The local economy has successfully transitioned away from reliance on one major industry, he said.

Adjusted for inflation, Rock County’s manufacturers produced about $1.5 billion worth of product in 2004. Last year, their output was $962 million.

Despite the overall decrease in the local manufacturing sector, there was growth in some manufacturing subsectors.

Local producers of nondurable goods increased output by 3 percent in 2013 and by 9 percent since 2004.

Nondurable goods are immediately used by consumers or have a lifespan of three years or less. Examples include food and clothing, cosmetics and cleaning products, fuel, medication, office supplies, packaging and containers, paper and paper products, personal products, rubber, plastics, textiles, clothing and footwear.

Two Janesville manufacturers of nondurable goods are Prent Corp. and GOEX, which share common ownership.

Prent makes custom thermoform packaging and has facilities around the world.

GOEX extrudes resins into custom rigid plastic sheet and roll stock.

The latter’s double-digit growth for several years triggered construction of a $17 million plant that the company will move into early next year.

Prent also has posted significant growth, despite continued challenges of hiring workers, and plans to expand into the neighboring GOEX plant.

“Given where many of these companies were, the growth in this sector is significant,” Otterstein said. “It’s also an incredible testament to the fact that so many of these manufacturers made strategic decisions to stay here, invest and position themselves for the sales and hiring growth that we have seen.”

In contrast, Rock County’s durable goods manufacturing sector has been declining.

Durable goods are products that do not need to be purchased frequently because they are made to last for a long time. Examples include washing machines and automobiles.

Since 2004, the sector’s output adjusted for inflation is down 52 percent.

In fact, the sector was cut in half between 2008 and 2009, a year of recession when General Motors and its suppliers closed plants in Janesville.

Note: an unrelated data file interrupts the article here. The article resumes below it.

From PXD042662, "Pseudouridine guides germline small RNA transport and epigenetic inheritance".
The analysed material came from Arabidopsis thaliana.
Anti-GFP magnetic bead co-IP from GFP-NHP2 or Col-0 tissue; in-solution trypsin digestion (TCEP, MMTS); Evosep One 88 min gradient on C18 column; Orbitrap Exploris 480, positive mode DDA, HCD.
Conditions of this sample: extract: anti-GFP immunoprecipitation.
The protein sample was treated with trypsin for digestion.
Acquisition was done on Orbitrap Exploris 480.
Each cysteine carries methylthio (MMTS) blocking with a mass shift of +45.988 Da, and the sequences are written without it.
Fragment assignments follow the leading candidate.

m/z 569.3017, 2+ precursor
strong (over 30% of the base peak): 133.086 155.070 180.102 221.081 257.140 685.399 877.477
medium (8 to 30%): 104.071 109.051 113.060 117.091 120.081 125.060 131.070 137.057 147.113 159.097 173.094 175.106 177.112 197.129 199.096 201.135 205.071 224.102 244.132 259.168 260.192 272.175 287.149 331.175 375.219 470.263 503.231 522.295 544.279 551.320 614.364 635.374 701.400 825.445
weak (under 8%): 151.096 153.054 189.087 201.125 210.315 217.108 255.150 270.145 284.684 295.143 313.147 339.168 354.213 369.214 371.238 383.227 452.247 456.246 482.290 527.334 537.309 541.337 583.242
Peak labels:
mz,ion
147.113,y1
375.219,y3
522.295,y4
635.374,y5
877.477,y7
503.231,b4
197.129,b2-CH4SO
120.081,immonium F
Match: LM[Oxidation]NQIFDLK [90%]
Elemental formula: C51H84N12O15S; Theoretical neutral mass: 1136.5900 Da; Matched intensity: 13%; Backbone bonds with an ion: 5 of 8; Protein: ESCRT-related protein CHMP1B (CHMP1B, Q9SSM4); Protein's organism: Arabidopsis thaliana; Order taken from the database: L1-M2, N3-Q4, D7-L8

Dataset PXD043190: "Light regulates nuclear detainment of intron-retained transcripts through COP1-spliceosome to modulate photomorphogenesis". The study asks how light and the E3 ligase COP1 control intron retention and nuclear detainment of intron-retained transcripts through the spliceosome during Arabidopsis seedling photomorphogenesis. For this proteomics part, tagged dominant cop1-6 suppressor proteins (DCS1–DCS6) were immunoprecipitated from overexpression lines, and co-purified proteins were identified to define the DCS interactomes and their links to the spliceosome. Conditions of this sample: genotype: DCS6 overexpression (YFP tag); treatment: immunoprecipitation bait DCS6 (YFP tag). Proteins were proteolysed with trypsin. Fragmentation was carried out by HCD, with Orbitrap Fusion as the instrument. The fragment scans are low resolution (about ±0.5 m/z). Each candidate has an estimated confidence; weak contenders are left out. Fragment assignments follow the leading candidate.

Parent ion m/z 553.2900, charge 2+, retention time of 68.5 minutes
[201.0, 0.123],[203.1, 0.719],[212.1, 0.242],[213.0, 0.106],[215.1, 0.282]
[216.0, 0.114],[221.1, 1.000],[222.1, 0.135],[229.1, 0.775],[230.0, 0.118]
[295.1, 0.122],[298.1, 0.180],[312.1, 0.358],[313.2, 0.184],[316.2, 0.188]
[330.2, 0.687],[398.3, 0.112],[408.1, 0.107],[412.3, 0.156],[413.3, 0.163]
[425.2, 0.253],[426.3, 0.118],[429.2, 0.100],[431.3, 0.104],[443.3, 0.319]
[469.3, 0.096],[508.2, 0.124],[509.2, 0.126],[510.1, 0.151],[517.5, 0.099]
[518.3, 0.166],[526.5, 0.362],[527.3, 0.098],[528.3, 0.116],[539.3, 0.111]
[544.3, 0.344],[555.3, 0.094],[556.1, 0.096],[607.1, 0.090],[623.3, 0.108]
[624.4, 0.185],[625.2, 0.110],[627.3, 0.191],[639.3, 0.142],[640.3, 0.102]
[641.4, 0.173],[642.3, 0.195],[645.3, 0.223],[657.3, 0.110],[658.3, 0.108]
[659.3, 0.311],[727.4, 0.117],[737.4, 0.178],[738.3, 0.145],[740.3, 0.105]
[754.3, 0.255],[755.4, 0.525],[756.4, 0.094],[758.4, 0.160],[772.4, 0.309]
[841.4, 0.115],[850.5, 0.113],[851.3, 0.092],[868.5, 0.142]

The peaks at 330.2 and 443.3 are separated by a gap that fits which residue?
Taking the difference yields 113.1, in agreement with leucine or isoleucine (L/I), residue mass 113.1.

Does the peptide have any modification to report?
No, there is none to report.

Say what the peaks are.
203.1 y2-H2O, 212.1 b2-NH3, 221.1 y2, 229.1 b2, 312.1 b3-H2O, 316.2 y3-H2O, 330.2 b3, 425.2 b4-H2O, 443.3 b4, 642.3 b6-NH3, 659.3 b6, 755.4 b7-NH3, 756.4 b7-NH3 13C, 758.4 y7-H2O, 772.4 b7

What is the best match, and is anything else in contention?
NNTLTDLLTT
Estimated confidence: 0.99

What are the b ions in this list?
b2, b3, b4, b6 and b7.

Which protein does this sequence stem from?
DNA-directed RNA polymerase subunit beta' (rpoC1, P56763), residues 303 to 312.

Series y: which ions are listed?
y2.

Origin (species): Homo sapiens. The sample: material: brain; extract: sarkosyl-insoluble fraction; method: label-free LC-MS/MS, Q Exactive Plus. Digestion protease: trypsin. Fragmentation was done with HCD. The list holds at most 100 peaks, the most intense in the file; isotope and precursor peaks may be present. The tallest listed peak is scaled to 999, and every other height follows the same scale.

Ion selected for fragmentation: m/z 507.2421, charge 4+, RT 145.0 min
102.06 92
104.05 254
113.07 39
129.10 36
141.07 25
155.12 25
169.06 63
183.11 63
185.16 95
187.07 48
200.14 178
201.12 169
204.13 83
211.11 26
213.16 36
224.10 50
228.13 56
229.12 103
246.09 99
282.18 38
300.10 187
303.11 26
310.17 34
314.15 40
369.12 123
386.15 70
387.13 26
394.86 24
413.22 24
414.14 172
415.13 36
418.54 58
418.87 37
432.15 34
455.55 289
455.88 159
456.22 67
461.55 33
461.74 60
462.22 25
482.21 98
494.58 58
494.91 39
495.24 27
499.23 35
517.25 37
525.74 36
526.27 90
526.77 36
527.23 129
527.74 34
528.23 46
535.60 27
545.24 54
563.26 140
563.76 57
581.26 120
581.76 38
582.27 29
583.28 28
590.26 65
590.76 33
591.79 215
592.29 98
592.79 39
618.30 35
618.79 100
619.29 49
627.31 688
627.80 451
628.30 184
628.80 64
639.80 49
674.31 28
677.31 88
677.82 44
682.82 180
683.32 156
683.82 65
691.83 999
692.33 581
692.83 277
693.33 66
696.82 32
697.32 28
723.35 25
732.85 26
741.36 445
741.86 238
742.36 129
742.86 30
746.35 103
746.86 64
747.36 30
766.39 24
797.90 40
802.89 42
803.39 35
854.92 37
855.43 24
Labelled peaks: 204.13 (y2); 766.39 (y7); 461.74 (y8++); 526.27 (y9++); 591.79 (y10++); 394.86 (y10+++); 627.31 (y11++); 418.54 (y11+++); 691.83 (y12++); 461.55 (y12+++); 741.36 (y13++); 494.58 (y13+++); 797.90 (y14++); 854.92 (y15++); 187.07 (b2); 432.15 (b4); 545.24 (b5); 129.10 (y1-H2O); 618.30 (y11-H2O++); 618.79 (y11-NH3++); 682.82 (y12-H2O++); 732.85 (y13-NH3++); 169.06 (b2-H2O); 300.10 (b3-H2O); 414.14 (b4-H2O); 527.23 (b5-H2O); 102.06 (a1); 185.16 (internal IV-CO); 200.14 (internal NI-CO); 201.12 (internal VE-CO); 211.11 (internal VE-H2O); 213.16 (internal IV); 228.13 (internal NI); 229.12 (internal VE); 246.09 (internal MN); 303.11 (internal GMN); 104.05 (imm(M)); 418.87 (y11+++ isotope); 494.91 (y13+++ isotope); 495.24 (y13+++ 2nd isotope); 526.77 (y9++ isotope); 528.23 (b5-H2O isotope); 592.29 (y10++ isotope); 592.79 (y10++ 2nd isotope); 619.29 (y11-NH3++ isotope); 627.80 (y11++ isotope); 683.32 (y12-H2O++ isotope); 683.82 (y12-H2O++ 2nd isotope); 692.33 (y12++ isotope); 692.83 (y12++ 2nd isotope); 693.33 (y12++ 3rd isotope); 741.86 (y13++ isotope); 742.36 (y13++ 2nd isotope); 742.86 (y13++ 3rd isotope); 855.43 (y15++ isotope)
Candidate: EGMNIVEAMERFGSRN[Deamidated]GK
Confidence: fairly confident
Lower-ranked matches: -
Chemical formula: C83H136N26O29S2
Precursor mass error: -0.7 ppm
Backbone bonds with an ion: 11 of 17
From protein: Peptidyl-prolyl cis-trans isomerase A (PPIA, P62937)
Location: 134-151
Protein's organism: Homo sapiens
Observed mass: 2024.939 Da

Beckord said the local manufacturing sector is important and strong.

He listed recent expansions at Seneca, GOEX, Prent Corp. United Alloy and several other companies as examples of the rebounding economy.

“These companies have made significant investments that position them for even more employment,” Beckord said. “Yes, automation has helped them do more with fewer people, but when there’s a growing market for the products that are made here, that ultimately leads to more jobs.

“All of that increases our tax base, and if you care at all about our county, cities, schools, you’d better be applauding that kind of growth.”

Otterstein said the recent GDP numbers complement other local economic indicators to show that Rock County’s economy is continually improving.

Specifically, he points to:

— Declining unemployment rates.

— Residential real estate activity that is rising and in some cases matching levels before the Great Recession.

— Significantly lower industrial vacancy rates that have triggered new and speculative construction.

— Growing retail sales that indicates disposal income and consumer confidence levels steadily rising.

— Growing consumption of energy, which shows companies are producing more.

“While the pace and scale of the county’s post-Great Recession recovery hasn’t necessarily impacted every segment equitably, the aggregate impacts of the most commonly accepted indicators confirm that positive economic trends do exist,” Otterstein said.

“A compelling case can be made that Rock County’s economic landscape has improved. Could it be better? Of course. But that was the case with the pre-Great Recession period, too.”